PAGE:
If you’re interested in redoing your kitchen or simply reorganizing things, one of the best aspects to consider is how to free up countertop space. Counter space is a luxury in many kitchens and makes cooking large meals for family gatherings much more manageable, so a space-saving option is ideal for many homeowners.

Moving your microwave to a new location in your kitchen can free up counter space and make your kitchen more functional. To help, we’re sharing the top seven places to put a microwave in your kitchen and their many pros and cons.

Inside a Spare Cabinet

Simply place your microwave inside a spare cabinet for an easy DIY fix to clear visual clutter and counter space in your kitchen.

Lower cabinets or base cabinets can be a great option to place your microwave inside of, as long as you’re OK bending over to use the microwave. However, this choice may be best if you use your microwave infrequently. Tall and high kitchen cabinets are another great option, mainly because you’ll be able to see any crumbs and wipe spills up easier.

Pro: Depending on your space, you may be able to choose between a variety of cabinets at different heights, allowing you to customize the height your microwave is at. This choice is a relatively inexpensive option and an easy DIY project.

Cons: You’ll lose valuable cabinet space with this option. There may be gaps between the cabinetry and microwave, which won’t give you a flush look that a fully integrated custom unit would.

Mount Your Microwave Over the Range


If your kitchen is pressed for space, consider mounting the microwave oven directly over your range or stove. This placement integrates the microwave with your upper cabinets and groups the appliances together, giving your kitchen a sleek, streamlined look.

Pros: This option looks natural. You’ll save counter space, and many over-the-range microwave models can completely replace range hoods in the kitchen.

Cons: Over-the-range microwaves are typically more expensive than your standard countertop microwave model. They may require professional installation. You’ll also need to be cautious reaching over a hot stovetop or range to use the microwave.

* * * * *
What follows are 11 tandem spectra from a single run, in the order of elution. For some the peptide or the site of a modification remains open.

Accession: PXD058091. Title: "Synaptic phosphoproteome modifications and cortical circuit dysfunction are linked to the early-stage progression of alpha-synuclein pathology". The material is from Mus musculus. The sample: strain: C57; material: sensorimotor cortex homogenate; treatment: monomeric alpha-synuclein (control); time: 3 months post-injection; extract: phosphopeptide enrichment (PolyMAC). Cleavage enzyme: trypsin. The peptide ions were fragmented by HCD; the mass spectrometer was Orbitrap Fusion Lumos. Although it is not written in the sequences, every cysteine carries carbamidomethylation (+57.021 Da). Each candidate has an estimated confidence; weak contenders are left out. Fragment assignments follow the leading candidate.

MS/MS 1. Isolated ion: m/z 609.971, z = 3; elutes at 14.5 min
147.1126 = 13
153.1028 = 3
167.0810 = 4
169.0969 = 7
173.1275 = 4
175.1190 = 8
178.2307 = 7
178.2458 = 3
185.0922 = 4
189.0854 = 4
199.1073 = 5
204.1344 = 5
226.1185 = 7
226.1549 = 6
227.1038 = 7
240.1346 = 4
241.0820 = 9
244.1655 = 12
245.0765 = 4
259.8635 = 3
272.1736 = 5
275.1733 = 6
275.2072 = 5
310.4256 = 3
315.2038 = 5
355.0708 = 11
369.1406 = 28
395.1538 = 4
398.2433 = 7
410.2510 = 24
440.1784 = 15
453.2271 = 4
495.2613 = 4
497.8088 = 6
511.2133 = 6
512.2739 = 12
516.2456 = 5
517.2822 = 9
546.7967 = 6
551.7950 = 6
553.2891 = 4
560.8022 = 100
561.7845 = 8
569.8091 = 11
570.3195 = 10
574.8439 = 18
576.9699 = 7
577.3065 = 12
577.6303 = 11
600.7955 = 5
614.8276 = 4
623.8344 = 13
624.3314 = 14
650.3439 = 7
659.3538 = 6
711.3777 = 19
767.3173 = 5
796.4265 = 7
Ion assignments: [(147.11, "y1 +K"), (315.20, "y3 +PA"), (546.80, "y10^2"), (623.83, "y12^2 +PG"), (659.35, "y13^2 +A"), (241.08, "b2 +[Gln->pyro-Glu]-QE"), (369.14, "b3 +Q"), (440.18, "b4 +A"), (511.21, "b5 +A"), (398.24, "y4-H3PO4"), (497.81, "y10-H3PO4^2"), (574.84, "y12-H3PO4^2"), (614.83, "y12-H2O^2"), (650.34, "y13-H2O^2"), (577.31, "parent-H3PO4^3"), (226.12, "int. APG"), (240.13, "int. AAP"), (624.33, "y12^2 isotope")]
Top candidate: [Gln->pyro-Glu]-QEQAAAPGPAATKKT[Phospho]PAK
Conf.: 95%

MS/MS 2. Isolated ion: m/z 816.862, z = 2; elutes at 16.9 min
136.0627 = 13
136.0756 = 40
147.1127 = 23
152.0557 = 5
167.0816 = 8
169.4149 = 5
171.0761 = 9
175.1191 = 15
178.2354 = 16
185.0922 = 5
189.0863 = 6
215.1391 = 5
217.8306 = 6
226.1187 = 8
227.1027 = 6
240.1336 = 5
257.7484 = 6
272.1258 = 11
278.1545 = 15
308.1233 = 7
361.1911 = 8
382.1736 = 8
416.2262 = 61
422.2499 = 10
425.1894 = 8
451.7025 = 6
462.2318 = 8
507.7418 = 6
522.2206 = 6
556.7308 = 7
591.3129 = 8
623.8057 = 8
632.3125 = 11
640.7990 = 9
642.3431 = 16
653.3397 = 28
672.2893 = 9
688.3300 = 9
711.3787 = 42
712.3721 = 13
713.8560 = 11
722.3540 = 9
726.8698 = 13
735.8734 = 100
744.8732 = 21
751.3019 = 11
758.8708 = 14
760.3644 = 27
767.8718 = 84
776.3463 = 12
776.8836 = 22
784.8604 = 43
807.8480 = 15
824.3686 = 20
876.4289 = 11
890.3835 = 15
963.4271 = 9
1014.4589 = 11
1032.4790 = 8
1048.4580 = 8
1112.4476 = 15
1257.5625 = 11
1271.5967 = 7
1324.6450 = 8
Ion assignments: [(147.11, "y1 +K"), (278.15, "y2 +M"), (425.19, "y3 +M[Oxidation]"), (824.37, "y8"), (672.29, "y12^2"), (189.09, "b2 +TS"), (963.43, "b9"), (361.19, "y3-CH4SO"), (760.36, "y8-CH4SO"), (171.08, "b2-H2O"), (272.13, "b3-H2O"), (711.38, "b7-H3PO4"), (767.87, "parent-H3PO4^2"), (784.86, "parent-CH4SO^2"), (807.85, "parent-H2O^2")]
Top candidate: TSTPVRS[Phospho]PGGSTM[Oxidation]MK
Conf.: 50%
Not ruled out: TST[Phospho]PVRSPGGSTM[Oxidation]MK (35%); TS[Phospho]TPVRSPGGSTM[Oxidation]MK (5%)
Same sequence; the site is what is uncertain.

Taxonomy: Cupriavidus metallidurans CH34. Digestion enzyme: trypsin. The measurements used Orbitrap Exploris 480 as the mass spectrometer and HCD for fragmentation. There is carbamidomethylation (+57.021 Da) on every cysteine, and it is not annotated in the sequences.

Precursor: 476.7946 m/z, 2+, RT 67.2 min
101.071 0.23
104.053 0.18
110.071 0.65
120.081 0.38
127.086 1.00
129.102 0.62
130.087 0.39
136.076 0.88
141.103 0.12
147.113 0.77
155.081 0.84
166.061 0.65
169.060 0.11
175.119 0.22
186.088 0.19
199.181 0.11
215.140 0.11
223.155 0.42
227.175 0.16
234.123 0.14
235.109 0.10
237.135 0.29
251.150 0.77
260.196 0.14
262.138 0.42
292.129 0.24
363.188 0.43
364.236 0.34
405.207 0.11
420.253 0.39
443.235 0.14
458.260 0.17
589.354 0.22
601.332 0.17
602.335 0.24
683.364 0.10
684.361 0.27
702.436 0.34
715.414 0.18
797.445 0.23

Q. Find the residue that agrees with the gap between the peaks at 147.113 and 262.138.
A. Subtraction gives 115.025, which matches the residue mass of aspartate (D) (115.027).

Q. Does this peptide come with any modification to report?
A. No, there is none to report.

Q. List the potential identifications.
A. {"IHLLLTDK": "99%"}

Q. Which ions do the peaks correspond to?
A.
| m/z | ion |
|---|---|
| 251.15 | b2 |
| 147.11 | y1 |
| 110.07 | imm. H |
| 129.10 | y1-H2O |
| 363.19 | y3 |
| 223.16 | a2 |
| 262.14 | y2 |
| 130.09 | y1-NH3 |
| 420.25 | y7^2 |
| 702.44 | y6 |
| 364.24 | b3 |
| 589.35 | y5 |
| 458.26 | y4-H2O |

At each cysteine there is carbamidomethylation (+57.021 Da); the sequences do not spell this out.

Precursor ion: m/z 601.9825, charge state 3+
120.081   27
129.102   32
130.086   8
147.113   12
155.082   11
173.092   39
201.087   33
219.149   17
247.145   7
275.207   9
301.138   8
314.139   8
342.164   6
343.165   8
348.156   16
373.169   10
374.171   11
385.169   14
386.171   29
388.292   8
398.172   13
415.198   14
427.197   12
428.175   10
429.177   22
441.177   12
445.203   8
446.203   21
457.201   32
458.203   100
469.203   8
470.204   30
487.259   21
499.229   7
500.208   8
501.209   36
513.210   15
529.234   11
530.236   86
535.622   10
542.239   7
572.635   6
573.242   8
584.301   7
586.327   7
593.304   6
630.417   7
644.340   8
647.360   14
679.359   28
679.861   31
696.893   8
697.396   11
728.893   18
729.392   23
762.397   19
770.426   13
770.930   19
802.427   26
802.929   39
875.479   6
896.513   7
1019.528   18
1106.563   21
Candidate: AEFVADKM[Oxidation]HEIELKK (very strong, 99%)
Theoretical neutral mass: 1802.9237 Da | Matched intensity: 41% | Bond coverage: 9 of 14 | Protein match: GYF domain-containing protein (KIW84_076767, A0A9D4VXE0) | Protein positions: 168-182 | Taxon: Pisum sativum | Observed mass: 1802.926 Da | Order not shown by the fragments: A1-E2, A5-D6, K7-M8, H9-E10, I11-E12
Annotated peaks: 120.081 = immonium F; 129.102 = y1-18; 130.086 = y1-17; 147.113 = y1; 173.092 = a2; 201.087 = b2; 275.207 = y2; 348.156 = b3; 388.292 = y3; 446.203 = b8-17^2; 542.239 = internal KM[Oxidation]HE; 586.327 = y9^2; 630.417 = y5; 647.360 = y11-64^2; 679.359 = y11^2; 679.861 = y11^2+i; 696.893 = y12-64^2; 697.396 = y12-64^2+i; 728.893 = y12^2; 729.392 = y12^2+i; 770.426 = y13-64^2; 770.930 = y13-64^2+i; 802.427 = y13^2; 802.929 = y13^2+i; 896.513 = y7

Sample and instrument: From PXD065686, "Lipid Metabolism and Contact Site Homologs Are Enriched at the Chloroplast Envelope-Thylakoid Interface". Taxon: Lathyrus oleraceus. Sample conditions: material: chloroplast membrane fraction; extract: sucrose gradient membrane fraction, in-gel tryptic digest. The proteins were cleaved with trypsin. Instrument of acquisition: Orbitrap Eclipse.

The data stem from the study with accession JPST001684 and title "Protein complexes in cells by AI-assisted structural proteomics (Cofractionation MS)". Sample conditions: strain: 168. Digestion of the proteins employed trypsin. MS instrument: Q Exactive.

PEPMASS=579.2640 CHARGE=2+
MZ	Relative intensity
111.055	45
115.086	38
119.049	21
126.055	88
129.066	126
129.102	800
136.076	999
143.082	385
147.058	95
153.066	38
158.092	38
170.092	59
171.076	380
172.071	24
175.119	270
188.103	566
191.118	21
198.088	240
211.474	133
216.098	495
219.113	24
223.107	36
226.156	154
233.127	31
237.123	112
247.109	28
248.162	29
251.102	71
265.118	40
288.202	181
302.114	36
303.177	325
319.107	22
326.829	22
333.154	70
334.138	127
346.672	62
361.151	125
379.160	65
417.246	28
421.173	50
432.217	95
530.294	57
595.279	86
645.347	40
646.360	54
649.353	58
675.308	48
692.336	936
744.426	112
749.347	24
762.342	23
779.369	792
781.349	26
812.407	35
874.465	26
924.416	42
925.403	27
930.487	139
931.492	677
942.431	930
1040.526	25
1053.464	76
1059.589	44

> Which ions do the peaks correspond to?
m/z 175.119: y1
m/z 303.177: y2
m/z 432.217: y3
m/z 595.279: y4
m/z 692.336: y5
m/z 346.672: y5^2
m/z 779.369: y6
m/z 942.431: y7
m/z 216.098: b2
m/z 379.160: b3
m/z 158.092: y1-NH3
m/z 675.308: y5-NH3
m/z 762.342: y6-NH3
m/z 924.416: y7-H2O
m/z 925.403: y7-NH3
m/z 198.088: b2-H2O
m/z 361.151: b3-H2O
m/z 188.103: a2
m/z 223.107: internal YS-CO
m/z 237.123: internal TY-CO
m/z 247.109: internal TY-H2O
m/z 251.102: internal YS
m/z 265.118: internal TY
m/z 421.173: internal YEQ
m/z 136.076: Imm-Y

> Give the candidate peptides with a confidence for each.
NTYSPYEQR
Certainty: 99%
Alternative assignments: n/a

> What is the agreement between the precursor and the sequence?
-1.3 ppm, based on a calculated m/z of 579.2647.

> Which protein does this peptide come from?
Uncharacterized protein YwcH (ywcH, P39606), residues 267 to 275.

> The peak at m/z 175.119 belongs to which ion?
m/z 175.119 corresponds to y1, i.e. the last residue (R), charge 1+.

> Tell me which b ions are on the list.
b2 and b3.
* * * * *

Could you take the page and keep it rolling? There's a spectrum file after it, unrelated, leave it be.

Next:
Recess Your Microwave into a Wall

If you have a kitchen near a closet, garage, or another empty area, you may be able to transform part of that wall into a recess for your microwave.

However, you’ll need to consult with a remodeler or building contractor before cutting into the wall to ensure that your wall’s structure can handle this project. Depending on what your contractor says, you may need to add additional reinforcement if necessary.

Pros: This storage idea saves you space in a small kitchen while providing easy access to your new microwave placement.

Cons: This project requires demolition and construction, making this home improvement project best left for professionals.

Build Your Microwave Oven with a Trim Kit

If you like your microwave’s current placement above the stove or over the cabinetry, but it doesn’t look quite right, consider a trim kit. Most microwave manufacturers offer trim kits that match your built-in microwave’s exact color and material.

A trim kit contains matching metal rings that will fill the space gap between the cabinet and microwave, creating a flush look. This option is primarily an aesthetic choice to improve the look of your kitchen, but it can prevent crumbs from slipping into the empty space.

Pros: Easy, inexpensive, and a beautiful way to finish your kitchen that creates a custom look.

Cons: This requires additional installation expenses on top of your microwave installation costs.